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To help keep D.C.’s limited rental-housing stock safe and habitable, several District lawmakers have declared their initial support for legislation that would reward landlords for fixing their units.
On Tuesday, At-Large Councilmember Robert White proposed a bill meant to improve housing conditions, especially among older buildings where code violations are common. White says the measure would “make it cheaper and easier to be a good housing provider, while making sure slumlords don’t profit off our residents.” He adds that renters face seemingly intractable issues.
“Unfortunately, even the most organized tenants can find that our housing code is not set up to actually fix problems,” White said when introducing the legislation. “It can result in inspection after inspection without a fine, or abatements that are often little more than a fresh coat of paint to conceal the impact of a leaky roof.” Landlords can also challenge code citations, he noted, and the agency responsible for policing housing conditions “can refuse to take forceful action.”
The bill would create a special fund to expedite repairs, compensate tenants harmed by issues, and reimburse landlords who either fix code violations before reinspection or don’t receive them, for inspection fees. The Department of Consumer and Regulatory Affairs would administer this fund. D.C. would have to issue an annual report on total fines, reimbursements, and other data.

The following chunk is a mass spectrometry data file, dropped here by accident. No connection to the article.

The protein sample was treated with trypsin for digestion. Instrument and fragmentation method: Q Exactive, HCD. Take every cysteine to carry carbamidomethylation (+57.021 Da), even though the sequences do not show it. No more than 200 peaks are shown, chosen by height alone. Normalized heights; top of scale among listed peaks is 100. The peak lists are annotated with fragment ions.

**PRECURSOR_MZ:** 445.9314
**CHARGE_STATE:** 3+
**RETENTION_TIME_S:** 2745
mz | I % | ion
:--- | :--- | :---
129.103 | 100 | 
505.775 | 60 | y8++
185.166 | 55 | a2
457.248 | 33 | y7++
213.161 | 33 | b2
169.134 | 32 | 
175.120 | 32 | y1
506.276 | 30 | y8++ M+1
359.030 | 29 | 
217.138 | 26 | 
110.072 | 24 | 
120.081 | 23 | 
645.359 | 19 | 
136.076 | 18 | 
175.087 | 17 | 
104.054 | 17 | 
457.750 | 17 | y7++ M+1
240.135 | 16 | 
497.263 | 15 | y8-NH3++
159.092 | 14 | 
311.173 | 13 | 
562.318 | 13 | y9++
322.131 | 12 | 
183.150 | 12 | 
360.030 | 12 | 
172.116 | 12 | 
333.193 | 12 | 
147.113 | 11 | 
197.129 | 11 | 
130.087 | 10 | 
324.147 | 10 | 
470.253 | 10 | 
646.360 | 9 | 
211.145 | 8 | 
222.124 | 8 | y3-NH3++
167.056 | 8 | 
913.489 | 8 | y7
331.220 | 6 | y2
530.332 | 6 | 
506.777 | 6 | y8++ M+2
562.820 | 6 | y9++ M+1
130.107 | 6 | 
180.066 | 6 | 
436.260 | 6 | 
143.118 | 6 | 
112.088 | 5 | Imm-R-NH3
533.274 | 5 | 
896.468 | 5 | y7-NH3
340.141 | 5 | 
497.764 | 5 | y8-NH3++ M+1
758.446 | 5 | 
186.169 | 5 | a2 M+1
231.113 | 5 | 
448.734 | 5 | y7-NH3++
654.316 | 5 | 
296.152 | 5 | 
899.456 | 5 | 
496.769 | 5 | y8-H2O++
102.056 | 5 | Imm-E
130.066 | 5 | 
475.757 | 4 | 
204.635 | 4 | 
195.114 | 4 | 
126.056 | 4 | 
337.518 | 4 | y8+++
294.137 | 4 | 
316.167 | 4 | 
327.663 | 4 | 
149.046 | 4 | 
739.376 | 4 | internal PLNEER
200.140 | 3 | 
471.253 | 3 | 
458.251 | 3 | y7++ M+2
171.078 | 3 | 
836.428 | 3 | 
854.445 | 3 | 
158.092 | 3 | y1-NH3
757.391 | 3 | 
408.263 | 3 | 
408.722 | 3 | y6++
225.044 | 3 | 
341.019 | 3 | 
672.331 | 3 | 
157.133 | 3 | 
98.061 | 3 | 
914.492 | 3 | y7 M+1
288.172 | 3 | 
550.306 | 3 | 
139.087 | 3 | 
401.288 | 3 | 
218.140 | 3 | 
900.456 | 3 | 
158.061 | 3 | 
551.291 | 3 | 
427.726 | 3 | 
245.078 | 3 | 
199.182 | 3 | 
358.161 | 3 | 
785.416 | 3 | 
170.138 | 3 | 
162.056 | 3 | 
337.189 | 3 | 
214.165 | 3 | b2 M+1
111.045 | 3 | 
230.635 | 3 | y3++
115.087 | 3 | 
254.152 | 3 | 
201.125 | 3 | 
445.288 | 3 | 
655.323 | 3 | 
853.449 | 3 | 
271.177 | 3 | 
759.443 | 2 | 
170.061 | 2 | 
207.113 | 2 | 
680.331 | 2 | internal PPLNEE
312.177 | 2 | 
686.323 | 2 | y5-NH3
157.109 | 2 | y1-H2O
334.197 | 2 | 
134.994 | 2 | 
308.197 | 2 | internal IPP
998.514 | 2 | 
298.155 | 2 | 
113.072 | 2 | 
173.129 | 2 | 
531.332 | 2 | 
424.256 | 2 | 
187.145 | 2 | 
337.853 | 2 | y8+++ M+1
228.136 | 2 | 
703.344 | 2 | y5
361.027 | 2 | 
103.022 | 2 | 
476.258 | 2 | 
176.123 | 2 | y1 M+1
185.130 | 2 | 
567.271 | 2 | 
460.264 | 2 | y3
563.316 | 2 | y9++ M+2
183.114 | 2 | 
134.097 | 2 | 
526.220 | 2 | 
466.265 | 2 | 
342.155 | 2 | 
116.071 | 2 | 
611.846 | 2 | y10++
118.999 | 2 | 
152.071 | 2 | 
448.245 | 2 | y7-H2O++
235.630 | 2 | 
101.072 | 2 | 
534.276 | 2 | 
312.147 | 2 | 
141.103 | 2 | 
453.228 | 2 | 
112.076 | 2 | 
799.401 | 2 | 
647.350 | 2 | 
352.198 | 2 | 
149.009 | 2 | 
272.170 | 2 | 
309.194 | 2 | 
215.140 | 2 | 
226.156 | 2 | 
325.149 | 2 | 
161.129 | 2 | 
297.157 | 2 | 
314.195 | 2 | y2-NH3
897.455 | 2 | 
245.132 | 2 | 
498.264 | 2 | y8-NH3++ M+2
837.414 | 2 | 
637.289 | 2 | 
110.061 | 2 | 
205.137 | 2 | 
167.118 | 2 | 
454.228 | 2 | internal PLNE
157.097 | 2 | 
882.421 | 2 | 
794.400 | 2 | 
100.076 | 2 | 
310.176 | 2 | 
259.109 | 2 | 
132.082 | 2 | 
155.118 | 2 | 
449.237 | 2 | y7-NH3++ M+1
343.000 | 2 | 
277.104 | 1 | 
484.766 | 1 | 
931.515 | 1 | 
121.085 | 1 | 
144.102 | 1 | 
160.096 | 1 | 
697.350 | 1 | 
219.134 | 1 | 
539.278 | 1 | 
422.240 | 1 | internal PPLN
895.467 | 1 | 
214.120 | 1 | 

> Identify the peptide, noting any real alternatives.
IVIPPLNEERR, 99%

White’s measure would also feed the D.C. attorney general’s office referrals of buildings in which there are consistent code violations. That could bulk up the office’s litigation on housing matters, which incumbent Attorney General Karl Racine has made a priority. Furthermore, the bill would provide noncompliant landlords six months to pay fines for or remediate certain code violations.
White says he worked with tenant advocates and the Apartment and Office Building Association on the legislation. The measure “recognizes that not every landlord is a slumlord,” he explains.
A majority of the council cosponsored the legislation. A hearing on it has yet to be scheduled. It isn’t the only recent proposal intended to make housing conditions for D.C. renters more livable.
Councilmember Elissa Silverman introduced a bill this month to impede the worst violators of D.C.’s housing code from opening new businesses, and Council Chairman Phil Mendelson has been conducting a series of oversight hearings on DCRA to improve the agency’s performance.